Link: Boy’s botched circumcision leads to $4.6 million award

A judge today said he will approve a $4.6 million settlement of a lawsuit brought on behalf of a boy who was the victim of a botched circumcision at a Los Angeles clinic when he was a week old.

The accord to be signed by Los Angeles Superior Court Judge Rex Heeseman brings an end to the case filed by the boy’s mother, Melanie Hall, against Miltex Inc. and its parent company, Integra Life Sciences Holding Corp., in February 2007.

The boy and his family lived in Los Angeles at the time and and now reside in Austin, Texas. He, his mother and his brother were present in court today.

The family will receive $3.07 million of the settlement total after attorneys’ fees and costs are deducted.

According to the lawsuit, Dr. Anthony Pickett performed the circumcision on the boy, now 8, at the Maternity Center of Vermont on Jan. 3, 2003. Pickett used a Miltex Mogen clamp that removed 85 percent of the top of the boy’s penis, according to the suit.

“Because of the defective design of the circumcision clamp, there was no protection for the head of the penis and Dr. Pickett was unable to visualize the (head) when excising the foreskin,” according to the plaintiffs’ court papers filed regarding the settlement. “For this reason, an amputation to the (head) of plaintiff’s penis occurred.”

The boy will need yearly visits to a pediatric urologist and will continue to obtain psychiatric care “to deal with the trauma of this incident and resultant surgeries,” the plaintiff’s court papers state. “In addition, future surgery may be required as he grows older.”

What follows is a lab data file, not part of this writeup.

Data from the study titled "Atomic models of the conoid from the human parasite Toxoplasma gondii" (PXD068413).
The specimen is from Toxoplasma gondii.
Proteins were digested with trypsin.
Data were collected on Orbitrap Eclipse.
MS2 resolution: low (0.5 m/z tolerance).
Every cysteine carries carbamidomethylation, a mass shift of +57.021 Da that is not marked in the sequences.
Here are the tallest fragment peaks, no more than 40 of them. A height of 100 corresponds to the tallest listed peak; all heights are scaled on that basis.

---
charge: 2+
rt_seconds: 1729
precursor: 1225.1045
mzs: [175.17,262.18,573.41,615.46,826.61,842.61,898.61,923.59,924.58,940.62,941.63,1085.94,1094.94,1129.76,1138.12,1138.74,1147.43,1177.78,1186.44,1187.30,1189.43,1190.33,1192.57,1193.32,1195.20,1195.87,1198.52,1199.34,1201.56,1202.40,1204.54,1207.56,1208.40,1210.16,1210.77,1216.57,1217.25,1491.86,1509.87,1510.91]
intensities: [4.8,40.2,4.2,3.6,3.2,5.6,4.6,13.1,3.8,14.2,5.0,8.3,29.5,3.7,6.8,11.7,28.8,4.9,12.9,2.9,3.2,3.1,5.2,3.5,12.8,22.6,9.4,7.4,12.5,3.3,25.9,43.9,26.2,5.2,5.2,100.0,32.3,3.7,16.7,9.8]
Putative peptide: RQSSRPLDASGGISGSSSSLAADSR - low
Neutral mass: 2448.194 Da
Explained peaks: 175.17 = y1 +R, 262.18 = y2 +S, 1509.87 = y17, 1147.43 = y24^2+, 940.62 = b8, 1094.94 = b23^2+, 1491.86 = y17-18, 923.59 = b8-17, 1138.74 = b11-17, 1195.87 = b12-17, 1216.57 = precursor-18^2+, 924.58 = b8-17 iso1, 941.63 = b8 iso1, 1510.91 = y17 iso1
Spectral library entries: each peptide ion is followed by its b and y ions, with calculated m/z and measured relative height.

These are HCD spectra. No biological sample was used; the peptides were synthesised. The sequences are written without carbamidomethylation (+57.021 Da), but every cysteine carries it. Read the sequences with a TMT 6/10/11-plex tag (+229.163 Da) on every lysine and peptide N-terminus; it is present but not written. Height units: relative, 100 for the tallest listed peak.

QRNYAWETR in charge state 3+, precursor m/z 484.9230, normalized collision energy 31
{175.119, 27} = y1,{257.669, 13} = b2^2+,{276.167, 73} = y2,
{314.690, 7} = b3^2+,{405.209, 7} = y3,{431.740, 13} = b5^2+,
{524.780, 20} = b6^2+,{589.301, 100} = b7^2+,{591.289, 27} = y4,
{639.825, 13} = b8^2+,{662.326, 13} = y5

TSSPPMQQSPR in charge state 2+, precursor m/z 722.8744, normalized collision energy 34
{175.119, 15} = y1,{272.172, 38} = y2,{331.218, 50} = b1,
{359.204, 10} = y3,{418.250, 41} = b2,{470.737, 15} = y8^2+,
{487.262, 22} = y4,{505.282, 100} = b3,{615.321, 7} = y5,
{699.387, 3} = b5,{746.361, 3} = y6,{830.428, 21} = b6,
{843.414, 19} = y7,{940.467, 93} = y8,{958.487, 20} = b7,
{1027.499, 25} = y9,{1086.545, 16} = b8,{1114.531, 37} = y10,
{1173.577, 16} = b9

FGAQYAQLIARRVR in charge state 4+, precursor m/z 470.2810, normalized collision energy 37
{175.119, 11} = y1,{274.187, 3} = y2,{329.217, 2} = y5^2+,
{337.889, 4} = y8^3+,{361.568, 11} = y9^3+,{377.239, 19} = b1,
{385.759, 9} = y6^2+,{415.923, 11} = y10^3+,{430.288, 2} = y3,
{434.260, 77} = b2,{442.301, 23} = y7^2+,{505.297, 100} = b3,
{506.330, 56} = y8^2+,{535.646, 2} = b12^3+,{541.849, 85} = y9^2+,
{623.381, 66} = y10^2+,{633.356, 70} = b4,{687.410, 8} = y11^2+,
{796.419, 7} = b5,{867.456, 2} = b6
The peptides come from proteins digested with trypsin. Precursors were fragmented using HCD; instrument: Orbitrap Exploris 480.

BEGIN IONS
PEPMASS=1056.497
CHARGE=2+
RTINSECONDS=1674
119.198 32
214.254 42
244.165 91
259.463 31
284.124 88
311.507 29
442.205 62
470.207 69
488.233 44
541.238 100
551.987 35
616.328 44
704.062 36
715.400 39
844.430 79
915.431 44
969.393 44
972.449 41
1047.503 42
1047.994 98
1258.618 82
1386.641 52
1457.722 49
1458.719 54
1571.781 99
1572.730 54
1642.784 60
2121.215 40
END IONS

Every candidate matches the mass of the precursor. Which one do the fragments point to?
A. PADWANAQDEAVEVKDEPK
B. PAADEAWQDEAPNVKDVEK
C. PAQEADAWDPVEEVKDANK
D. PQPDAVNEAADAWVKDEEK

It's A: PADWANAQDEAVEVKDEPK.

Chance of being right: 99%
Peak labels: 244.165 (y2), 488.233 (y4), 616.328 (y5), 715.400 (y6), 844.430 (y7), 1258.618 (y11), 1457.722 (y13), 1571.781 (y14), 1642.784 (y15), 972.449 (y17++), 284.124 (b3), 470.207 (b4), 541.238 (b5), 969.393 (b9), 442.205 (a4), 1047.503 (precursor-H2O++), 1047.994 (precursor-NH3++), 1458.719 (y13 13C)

Pickett was dismissed as a defendant last month and is not involved in the settlement.

Browne Greene, an attorney for the boy and his mother, said in a sworn statement that the case presented unique challenges. Medical malpractice statutes appeared to limit recovery in the case and it also involved an uninsured doctor, according to Greene.

“This case is one of the more extraordinary cases I have participated in during my nearly 50 years of practicing law,” Greene said. “Through extraordinary research, diligent work-up, creative lawyering and hundreds of hours of hard work … if we had not done such a remarkable job it is highly likely (the boy) would never have collected upon a judgment that might have been limited to $250,000.”

Greene said the lawsuit also has societal benefits.

“In the process of this litigation, we also have exposed a danger to children which we hope to eradicate by the effects of this litigation and settlement,” Greene said.

Hall stated in a declaration that she approved the settlement, including the $1.38 million that will go to her attorneys. She said they conducted a mock trial using her and her family to predict how the case would likely be like in front of a jury.

“I hope this case helps prevent this from happening to anyone else and that that warnings will be given people to let them know what could occur,” said Hall, a single parent with one other son.